VSI’s VSI-Fax is a well known server-based fax system for many UNIX platforms as well as Windows NT. They have recently unveiled a Linux version, too, which we discuss here. The VSI-Fax server component sits on a server and can be accessed by any clients on the network. VSI-Fax allows faxing from practically any application, whether they are fax-enabled or not natively. One of the strengths of VSI-Fax has always been its scalability, from a single user up to any size network without requiring reinstallation of the package.
The VSI-Fax system is supplied on CD-ROM with binaries for most supported platforms. An activation key must be obtained from the company Web site or by phone to enable the evaluation or purchased versions of the software. Installing the software is simple: mount the CD-ROM and run an install script. The process takes a couple of minutes. After installation, the fax server is started and a quick test can be conducted to ensure the system is working well. On our three test machines it worked perfectly after the install.
VSI-Fax supports a good variety of fax modems, including practically every device you’ll find on a Linux or recent UNIX server. In addition, dedicated fax boards from major manufacturers are supported, but only under Windows NT.
We tested our copy of VSI-Fax on several Linux machines, two having internal modems and one an external modem. The primary test platform ran Caldera OpenLinux and included two internal fax modems, one dedicated to outbound traffic and one to inbound. Multiport serial cards can be used to host the modems for VSI-Fax, although there can be problems with modem control on some. VSI supplies a list of tested units. VSI-Fax includes a fax server administration routine, but it appears to run only under Windows NT.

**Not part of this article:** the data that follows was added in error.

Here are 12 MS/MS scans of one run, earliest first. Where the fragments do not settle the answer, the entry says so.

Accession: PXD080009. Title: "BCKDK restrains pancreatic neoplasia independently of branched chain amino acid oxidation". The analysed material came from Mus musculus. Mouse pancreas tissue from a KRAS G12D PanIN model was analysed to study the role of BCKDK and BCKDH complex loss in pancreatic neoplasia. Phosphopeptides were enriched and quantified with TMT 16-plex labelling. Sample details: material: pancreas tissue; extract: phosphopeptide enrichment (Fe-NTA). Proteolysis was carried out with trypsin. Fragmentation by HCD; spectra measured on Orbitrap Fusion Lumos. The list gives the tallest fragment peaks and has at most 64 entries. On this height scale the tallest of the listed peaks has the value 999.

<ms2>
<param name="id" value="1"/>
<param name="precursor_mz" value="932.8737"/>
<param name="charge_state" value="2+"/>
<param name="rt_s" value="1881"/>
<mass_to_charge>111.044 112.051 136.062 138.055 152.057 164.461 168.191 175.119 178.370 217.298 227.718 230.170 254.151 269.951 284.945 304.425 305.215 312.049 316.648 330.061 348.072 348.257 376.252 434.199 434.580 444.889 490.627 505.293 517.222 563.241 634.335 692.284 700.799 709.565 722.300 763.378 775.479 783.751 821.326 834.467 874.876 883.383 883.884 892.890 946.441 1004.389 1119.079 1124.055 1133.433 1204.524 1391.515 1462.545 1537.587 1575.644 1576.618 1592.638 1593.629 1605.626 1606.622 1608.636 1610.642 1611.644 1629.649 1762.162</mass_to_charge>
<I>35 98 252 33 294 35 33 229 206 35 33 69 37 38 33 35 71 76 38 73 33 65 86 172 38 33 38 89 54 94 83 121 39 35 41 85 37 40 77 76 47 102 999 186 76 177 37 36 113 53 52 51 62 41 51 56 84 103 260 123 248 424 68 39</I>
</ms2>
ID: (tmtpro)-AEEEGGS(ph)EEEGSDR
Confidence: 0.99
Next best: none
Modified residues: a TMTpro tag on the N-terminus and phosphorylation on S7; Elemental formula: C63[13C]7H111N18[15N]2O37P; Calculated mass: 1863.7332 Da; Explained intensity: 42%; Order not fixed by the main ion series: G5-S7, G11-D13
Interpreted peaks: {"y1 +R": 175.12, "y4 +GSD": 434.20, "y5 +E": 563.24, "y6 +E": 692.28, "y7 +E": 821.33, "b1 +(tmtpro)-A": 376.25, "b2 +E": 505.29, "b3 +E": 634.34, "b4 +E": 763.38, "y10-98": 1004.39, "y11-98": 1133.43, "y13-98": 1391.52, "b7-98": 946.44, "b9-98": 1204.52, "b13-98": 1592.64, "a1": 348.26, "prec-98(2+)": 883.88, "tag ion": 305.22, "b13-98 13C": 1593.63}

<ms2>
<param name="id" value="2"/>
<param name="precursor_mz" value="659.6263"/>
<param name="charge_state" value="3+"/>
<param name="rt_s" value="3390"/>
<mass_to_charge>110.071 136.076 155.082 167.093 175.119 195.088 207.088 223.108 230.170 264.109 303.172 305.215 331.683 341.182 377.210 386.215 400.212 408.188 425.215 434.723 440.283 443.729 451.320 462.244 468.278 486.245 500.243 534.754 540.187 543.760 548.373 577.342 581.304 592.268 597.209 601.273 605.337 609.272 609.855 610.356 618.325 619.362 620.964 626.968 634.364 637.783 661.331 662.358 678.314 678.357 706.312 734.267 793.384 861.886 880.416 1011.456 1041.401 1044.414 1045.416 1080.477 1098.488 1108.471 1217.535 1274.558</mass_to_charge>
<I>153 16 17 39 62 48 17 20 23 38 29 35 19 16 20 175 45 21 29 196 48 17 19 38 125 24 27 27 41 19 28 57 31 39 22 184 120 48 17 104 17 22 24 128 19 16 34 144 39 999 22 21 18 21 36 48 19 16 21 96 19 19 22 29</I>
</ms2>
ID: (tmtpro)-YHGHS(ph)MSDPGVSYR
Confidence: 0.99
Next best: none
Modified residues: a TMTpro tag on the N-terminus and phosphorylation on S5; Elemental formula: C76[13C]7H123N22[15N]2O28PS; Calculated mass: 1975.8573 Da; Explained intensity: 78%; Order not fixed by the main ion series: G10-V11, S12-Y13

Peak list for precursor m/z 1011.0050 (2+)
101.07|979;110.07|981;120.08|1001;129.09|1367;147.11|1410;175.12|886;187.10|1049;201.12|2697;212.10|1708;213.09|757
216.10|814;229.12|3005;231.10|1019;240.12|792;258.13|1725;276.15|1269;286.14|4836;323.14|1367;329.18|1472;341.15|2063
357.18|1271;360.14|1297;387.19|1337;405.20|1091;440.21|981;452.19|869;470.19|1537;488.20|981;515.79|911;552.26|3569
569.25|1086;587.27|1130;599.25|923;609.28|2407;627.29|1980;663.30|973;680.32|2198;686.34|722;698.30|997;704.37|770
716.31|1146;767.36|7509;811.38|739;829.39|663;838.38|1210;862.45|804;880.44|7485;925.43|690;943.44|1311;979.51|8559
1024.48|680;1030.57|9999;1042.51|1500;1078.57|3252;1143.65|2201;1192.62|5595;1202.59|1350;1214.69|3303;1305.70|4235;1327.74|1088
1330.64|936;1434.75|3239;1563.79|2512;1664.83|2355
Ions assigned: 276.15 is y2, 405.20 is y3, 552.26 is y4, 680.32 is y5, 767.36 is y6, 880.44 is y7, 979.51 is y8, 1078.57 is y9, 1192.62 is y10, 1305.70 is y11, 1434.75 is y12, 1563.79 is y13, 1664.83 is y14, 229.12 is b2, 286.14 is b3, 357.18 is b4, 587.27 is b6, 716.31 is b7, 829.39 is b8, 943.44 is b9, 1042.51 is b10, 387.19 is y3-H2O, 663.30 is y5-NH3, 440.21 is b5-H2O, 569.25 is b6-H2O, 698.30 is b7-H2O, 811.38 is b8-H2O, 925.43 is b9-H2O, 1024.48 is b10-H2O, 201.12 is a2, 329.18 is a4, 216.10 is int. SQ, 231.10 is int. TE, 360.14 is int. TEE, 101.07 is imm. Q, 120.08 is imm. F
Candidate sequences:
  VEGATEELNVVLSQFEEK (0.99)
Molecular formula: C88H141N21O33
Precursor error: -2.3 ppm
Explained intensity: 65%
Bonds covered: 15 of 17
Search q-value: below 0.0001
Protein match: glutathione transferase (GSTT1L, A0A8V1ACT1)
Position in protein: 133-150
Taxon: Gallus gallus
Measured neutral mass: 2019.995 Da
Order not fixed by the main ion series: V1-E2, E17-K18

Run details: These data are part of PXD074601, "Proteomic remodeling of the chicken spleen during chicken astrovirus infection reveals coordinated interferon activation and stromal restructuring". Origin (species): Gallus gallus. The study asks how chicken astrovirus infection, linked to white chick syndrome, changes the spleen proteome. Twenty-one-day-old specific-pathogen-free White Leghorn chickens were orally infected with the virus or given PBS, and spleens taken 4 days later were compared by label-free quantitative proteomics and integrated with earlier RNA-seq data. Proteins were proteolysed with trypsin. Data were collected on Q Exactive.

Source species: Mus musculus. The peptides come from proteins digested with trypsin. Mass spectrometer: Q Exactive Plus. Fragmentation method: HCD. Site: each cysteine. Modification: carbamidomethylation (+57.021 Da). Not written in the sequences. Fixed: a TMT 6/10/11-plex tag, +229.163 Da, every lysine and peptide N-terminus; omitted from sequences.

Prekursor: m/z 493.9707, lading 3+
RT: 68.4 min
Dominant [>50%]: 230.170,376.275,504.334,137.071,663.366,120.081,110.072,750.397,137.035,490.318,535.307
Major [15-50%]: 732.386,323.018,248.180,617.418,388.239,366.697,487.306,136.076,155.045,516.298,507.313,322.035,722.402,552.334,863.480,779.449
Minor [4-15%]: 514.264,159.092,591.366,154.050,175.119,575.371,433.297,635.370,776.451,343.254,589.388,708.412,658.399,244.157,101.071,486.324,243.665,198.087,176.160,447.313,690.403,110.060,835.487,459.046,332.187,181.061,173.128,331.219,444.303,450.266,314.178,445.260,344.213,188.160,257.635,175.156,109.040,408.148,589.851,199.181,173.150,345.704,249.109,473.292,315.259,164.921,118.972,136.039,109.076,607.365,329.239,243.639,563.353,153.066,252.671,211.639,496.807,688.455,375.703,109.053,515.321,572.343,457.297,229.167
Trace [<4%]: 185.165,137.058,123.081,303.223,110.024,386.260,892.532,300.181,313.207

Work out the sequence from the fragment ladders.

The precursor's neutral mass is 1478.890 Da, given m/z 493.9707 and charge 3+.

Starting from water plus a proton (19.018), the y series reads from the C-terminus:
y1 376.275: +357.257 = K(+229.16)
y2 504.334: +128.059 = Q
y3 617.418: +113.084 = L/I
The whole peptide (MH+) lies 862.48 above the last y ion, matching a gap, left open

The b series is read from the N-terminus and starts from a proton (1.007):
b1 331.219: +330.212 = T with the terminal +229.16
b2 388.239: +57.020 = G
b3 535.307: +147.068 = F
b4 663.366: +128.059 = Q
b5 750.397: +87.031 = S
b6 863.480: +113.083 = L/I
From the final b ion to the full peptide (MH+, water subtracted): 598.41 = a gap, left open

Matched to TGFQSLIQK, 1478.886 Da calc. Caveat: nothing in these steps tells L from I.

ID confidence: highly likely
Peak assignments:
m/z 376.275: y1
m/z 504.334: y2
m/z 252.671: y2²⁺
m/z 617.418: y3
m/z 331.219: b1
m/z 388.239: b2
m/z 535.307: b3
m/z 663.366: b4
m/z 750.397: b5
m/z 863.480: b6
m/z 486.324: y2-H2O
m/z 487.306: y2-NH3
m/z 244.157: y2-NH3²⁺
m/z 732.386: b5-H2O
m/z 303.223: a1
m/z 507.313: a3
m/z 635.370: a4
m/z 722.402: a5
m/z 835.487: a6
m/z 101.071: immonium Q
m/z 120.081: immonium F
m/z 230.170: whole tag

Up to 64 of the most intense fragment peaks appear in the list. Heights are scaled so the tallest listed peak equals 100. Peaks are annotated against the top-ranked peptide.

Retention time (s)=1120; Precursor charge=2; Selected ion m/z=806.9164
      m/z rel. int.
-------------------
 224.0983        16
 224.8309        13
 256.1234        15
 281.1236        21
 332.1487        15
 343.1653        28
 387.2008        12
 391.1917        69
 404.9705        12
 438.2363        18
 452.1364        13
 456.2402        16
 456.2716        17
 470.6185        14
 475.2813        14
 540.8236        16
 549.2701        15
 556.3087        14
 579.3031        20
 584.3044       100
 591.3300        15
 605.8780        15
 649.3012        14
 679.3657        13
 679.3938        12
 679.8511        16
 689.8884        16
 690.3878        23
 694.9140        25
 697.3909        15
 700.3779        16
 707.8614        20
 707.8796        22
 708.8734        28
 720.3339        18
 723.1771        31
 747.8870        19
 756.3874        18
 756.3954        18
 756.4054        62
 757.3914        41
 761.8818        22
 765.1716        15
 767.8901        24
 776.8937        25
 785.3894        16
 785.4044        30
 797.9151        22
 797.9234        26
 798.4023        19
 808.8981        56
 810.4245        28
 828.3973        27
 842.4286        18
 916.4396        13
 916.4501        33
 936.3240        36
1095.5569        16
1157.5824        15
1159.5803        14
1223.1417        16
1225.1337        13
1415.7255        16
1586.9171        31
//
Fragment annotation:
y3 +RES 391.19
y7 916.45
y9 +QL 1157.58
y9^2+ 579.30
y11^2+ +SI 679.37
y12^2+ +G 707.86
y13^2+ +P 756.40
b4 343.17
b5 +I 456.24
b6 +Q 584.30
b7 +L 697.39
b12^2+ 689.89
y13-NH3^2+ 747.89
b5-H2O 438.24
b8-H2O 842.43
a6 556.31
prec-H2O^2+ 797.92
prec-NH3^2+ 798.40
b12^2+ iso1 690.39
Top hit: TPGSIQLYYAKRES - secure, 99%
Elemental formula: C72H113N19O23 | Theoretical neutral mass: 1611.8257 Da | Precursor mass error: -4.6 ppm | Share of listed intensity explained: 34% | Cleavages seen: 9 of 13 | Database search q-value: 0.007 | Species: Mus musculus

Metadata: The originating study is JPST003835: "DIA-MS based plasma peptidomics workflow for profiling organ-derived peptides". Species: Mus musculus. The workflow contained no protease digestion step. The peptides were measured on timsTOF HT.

If there’s a weak point to the VSI-Fax package, it is the documentation. It tends to be more Windows-oriented than UNIX or Linux. It can also be difficult to find information you want quickly. Just finding the installation routine took a few minutes of digging through 25 pages of the Getting Started manual. The index at the back of the Server manual points to pages that bear no relationship to the actual subject you’re looking for, which was frustrating for us.
On the VSI-Fax CD-ROM are several integration utilities for Windows, including a fax client for Outlook and a client for Netscape Navigator and Internet Explorer. Neither of these clients work under emulation modes with the Linux setups we tried, but Windows clients on the same network could run them perfectly, relying on the Linux server to handle the faxing. You can access fax in and out boxes through any Web browser on the network simply by pointing the browser to the server’s address, which worked well from our Linux, Windows, and SCO UnixWare test clients. One notable component of the VSI-Fax system is the Software Developer’s Kit. The SDK can be used to allow integration with custom applications, as well as commercial packages that lack a fax interface.
The VSI-Fax system can be used from a command line, from an application, or from a GUI. The command line interface takes a little while to get used to, with a plethora of options and flags. Since the command line interface is not likely to be used by many people, we concentrated more on the fax enabling capabilities with applications like Corel Office Suite 8 for Linux and Star Office. For these, sending a fax was as easy as choosing a print device, then filling in the cover sheet details (if one is required). To receive faxes, you have to log in to the fax server using a login and password. We tried loading up the fax server on our network by submitting over 500 fax requests in an hour, all directed to an incoming modem port. VSI-Fax handled the two queues perfectly without dropping a single fax. Success at faxing the test pages from one modem to another was 98 percent (two percent had transmission errors and had to be resent). VSI-Fax performed well for us in our tests. The addition of Linux to the supported operating system list is attractive, but the price of the package will put of many potential users.
Summary: Server-based fax solution with very good application integration and web interfaces. Pricey, but powerful under Linux.